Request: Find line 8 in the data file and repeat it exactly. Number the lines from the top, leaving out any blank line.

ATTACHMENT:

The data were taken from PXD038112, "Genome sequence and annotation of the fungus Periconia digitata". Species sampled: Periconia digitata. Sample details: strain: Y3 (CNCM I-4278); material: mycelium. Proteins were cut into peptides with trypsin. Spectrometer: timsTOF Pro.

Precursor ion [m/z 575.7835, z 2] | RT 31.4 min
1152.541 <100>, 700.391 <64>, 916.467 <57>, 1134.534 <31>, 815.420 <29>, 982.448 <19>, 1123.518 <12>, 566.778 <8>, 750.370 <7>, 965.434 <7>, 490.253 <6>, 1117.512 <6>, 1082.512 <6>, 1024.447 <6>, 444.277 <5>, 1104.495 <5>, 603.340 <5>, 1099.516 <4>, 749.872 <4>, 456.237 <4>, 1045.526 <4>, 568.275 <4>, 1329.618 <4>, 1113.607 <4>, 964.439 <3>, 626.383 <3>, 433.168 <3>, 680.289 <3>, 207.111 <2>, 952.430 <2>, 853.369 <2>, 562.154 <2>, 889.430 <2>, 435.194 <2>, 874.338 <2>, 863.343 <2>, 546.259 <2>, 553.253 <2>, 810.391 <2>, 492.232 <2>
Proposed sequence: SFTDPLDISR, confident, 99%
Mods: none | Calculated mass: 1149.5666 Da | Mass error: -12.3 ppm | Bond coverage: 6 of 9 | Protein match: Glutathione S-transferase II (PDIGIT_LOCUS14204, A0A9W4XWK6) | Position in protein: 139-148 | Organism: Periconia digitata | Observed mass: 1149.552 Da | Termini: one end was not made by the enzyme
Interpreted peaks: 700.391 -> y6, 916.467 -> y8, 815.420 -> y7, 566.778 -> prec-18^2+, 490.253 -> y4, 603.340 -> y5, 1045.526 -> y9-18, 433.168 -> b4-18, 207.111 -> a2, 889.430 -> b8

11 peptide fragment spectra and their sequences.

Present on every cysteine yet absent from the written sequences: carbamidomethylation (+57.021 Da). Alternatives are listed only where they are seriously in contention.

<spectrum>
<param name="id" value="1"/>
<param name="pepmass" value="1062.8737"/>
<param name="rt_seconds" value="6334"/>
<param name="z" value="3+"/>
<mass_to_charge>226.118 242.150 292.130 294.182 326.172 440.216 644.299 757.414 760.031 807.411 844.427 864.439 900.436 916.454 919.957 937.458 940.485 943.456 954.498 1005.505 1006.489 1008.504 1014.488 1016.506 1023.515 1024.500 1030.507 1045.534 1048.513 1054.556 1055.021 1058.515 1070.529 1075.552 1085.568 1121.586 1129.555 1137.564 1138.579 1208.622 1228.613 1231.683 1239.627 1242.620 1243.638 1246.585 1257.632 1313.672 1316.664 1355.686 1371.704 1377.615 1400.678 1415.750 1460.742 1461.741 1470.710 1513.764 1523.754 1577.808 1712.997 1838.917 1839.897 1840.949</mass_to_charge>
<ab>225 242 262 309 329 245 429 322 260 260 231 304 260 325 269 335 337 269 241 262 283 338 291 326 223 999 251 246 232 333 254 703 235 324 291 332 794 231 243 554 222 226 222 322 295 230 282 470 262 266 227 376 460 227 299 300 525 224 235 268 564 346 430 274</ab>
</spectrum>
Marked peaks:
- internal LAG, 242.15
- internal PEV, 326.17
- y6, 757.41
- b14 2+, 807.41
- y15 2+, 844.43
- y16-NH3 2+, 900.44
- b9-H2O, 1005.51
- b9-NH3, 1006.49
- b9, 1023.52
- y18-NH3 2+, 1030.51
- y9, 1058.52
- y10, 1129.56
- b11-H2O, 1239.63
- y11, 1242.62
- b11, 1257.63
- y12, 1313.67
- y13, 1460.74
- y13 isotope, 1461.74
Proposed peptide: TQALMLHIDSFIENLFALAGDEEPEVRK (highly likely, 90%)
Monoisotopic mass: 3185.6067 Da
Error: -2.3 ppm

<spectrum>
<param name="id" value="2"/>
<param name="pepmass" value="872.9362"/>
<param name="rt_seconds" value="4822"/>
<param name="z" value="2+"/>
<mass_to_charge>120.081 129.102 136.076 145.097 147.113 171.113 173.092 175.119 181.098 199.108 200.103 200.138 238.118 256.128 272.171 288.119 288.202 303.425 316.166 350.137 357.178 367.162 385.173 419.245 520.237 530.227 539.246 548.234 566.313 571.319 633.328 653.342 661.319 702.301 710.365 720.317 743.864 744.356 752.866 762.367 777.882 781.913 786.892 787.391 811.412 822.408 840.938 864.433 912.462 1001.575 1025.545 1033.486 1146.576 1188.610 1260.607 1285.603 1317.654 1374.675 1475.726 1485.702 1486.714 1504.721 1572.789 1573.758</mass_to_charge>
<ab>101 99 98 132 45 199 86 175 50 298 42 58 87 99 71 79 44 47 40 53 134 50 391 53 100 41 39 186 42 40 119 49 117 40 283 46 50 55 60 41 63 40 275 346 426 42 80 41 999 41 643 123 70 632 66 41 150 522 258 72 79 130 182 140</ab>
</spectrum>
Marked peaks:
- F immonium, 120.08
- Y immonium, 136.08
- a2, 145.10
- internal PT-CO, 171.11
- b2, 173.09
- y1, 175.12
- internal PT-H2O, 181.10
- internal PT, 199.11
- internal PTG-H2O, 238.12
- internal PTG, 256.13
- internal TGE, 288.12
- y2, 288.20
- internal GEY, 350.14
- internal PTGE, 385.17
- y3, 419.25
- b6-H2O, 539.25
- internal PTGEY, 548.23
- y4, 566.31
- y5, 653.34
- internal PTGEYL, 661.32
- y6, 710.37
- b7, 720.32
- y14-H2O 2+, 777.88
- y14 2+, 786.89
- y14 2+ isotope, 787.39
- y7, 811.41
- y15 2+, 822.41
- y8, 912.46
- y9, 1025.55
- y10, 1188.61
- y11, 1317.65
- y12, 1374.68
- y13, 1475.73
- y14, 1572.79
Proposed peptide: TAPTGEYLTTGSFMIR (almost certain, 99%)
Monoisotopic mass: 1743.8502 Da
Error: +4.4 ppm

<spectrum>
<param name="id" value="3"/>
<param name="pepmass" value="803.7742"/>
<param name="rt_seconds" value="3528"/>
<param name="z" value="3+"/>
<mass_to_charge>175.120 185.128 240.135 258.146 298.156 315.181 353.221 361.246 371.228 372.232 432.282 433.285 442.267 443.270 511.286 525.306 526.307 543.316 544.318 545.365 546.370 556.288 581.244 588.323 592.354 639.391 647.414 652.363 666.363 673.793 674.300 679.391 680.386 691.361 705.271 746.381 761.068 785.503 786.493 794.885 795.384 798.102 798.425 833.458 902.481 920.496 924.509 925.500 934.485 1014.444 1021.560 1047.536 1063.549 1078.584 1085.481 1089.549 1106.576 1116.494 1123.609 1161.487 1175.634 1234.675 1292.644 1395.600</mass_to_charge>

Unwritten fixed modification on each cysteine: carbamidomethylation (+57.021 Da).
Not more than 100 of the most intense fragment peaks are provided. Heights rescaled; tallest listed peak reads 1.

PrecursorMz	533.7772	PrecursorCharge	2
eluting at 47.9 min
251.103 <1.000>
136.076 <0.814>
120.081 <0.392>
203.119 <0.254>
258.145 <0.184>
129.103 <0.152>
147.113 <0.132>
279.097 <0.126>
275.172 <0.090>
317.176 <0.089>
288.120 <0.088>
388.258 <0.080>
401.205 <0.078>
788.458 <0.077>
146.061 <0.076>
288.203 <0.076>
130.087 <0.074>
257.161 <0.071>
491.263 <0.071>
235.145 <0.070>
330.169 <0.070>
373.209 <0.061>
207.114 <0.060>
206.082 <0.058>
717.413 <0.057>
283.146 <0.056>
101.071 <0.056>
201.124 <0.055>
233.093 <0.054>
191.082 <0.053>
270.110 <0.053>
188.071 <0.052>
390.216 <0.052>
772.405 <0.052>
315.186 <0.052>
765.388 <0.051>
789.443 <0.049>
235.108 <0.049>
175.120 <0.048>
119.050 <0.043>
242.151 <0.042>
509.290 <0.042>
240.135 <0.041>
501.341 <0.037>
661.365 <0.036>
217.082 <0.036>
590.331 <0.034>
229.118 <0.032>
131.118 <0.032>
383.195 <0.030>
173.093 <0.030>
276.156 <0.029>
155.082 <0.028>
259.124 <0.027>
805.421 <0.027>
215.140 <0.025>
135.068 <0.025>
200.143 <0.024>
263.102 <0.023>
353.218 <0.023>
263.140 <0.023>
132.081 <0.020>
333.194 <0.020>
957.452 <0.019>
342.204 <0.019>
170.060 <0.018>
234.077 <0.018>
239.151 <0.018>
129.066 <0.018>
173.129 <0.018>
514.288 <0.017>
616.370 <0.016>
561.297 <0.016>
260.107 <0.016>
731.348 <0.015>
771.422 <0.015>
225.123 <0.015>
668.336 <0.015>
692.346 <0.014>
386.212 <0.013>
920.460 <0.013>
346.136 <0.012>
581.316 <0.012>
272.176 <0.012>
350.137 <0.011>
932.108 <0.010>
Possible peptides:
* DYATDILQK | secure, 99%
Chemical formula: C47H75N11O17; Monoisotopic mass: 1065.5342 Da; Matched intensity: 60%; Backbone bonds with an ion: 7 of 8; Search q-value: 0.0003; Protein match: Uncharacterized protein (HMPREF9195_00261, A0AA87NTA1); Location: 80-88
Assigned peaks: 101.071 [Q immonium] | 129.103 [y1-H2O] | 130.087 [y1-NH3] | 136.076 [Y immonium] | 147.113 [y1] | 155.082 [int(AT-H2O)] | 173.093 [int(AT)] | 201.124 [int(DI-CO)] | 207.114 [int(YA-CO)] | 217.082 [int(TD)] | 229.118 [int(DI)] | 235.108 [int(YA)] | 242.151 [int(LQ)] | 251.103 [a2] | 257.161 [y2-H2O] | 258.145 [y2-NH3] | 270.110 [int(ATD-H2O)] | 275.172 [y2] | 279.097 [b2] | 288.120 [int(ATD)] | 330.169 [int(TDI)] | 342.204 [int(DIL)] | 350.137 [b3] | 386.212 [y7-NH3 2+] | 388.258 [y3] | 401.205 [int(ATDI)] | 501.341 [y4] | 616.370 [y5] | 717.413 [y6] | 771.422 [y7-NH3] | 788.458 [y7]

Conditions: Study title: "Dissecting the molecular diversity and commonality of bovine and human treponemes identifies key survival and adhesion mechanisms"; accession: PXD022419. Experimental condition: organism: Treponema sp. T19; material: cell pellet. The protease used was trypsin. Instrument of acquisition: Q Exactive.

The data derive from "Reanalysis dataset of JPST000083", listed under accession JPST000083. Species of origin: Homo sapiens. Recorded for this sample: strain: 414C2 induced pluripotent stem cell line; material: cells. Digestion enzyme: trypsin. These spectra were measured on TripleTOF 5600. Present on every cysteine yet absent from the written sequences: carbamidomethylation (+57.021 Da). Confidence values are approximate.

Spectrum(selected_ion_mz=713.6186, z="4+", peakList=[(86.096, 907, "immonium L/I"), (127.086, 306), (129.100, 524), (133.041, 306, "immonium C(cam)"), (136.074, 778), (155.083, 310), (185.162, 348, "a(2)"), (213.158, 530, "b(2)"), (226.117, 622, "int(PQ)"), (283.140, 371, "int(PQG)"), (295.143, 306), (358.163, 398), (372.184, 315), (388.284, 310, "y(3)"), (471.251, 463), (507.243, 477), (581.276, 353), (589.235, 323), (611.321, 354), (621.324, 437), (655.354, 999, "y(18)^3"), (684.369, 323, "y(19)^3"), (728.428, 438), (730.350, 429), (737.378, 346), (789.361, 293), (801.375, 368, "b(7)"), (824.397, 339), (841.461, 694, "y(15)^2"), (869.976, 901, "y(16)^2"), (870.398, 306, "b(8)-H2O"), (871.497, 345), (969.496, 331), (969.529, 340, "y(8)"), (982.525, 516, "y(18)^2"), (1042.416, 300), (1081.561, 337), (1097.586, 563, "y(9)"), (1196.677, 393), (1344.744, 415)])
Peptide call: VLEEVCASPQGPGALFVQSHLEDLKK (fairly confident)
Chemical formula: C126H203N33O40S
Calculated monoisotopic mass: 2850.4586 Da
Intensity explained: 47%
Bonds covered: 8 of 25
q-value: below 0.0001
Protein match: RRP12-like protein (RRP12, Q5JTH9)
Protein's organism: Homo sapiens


Present on every cysteine yet absent from the written sequences: carbamidomethylation (+57.021 Da). Alternatives are listed only where they are seriously in contention.